The farm is actually a tree farm, and this was their first year with blueberries. The farmers said they think the bushes produced some last year, but they think the birds got all of them. This year, they put up a fence and nets. And those little blueberry bushes had lots and lots of berries.
Phoebe picked quite a few berries. She was a bit unclear on the concept of putting the berries into the container, though. When I’d hold the container out to her, she’d reach in to take some out. She had her own ideas for berry storage. One of the farm owners was out in the rows tending to the bushes, and gave us the go-ahead to let Phoebe have her way with the berries. (They don’t spray the bushes with anything, plus the rain of the night before had given the berries a good extra rinse.) The farmer also said she liked it when kids ate the berries right from the bushes, since it let them see where they came from. Phoebe was ever so happy to oblige. Since they charged for the berries by the pound, we thought it would have been fairest to weigh Phoebe going in, and then once more before leaving. But the farmers would have none of it.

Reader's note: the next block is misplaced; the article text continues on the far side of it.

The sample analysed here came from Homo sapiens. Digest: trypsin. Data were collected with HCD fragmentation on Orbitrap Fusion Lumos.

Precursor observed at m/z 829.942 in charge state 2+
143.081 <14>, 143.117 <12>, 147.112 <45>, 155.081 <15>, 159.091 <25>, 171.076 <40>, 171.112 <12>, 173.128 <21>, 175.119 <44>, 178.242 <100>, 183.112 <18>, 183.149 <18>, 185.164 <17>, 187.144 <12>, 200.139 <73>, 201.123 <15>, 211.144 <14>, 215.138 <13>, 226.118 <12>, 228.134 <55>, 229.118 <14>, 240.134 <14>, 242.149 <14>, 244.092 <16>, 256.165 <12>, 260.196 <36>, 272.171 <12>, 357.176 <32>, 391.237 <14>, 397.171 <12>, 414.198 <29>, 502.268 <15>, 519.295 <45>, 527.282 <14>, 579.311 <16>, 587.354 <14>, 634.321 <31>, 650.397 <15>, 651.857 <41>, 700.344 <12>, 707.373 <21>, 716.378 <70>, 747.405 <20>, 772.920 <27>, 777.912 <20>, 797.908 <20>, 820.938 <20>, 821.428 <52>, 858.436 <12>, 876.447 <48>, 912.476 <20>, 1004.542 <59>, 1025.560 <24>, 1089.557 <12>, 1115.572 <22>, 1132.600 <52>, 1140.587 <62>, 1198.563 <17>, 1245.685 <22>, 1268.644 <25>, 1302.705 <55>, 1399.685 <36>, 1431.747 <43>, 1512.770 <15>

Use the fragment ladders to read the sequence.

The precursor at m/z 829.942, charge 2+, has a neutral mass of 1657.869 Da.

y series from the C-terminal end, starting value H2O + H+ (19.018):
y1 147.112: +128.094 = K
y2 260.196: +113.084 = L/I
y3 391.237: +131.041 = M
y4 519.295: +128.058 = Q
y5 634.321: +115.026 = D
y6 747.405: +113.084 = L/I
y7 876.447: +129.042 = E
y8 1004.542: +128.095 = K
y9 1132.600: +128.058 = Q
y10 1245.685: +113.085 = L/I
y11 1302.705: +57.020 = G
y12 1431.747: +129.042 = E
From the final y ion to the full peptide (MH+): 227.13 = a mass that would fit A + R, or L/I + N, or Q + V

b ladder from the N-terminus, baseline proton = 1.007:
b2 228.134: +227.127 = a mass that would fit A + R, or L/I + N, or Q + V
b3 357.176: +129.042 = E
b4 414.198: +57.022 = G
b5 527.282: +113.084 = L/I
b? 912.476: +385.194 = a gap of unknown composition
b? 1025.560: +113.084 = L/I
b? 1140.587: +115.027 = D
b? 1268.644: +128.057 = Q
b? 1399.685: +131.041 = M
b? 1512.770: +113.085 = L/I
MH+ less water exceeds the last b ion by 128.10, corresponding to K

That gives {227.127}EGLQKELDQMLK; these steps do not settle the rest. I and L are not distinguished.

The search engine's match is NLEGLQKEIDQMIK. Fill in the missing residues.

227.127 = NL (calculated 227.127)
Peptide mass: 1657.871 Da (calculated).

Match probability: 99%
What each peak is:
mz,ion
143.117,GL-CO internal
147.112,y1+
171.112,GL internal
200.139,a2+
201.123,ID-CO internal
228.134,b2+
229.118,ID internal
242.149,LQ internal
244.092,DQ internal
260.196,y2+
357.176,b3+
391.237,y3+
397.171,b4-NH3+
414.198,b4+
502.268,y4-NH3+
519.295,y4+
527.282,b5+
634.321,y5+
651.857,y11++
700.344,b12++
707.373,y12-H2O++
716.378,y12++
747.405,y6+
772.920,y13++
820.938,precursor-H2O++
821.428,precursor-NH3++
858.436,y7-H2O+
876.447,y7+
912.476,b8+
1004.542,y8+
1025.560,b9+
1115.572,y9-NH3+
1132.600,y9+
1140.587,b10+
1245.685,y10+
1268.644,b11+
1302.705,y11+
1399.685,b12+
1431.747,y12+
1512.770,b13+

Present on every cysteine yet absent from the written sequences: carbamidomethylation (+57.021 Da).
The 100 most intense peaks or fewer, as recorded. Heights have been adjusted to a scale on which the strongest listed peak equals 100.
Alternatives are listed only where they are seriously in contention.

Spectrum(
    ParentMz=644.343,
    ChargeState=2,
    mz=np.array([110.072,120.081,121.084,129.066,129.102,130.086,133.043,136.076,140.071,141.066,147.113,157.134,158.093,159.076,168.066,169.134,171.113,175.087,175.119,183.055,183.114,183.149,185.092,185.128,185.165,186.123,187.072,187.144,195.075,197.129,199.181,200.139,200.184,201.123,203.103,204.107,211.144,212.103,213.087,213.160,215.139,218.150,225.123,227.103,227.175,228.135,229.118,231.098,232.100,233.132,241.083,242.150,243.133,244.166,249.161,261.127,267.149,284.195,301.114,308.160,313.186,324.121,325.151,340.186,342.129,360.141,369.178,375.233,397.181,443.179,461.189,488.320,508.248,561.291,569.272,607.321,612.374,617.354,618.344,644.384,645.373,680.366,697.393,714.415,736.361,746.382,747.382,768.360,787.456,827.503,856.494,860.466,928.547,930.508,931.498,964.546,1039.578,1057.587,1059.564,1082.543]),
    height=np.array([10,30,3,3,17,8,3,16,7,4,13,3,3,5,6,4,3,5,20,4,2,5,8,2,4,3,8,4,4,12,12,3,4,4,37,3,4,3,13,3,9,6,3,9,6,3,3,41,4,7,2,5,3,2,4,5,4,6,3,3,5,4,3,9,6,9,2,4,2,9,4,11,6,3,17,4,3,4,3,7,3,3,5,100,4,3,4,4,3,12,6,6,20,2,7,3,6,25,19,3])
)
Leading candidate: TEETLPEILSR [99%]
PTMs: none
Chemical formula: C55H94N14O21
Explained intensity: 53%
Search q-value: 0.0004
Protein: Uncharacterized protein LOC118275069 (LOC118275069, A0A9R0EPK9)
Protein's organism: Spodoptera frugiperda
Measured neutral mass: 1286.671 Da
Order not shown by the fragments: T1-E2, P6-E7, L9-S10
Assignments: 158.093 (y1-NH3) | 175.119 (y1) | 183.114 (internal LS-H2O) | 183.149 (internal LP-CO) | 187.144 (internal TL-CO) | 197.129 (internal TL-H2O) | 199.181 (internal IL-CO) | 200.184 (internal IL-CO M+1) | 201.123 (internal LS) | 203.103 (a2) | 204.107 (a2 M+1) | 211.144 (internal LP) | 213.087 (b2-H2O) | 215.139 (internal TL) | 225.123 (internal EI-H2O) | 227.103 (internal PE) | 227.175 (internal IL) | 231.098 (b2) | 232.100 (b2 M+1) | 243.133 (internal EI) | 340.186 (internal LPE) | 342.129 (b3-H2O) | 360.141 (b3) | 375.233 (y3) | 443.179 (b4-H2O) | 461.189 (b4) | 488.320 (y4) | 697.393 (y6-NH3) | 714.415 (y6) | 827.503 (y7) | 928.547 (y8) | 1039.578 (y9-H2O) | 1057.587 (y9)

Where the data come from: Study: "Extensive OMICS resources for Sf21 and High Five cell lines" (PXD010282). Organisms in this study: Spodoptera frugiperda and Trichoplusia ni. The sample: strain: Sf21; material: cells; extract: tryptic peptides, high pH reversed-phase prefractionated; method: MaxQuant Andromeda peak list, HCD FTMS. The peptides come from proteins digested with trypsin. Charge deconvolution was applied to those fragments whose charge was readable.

It was a remarkably pleasant way to spend part of the morning. The farm was picturesque, and not even remotely crowded. The weather was beautiful. Sunny with a nice breeze, so it wasn’t too hot. We even got to meet the dairy farmer who lives up the road from us, who was also there picking blueberries with his wife.
We ended up picking 2 full quarts of blueberries. (Or at least filling 2 quarts. With Phoebe’s help, we picked more.) We headed home, and within a few minutes were snacking on the fruits of our minimal efforts. I’d thought I’d be making a blueberry cobbler, or some such, to deal with all those berries. But well, we didn’t have too much trouble making a dent in our harvest. I hadn’t realized just how good fresh-picked berries could be, still slightly warm from the morning sun. We may well have to head back down the road for seconds before long.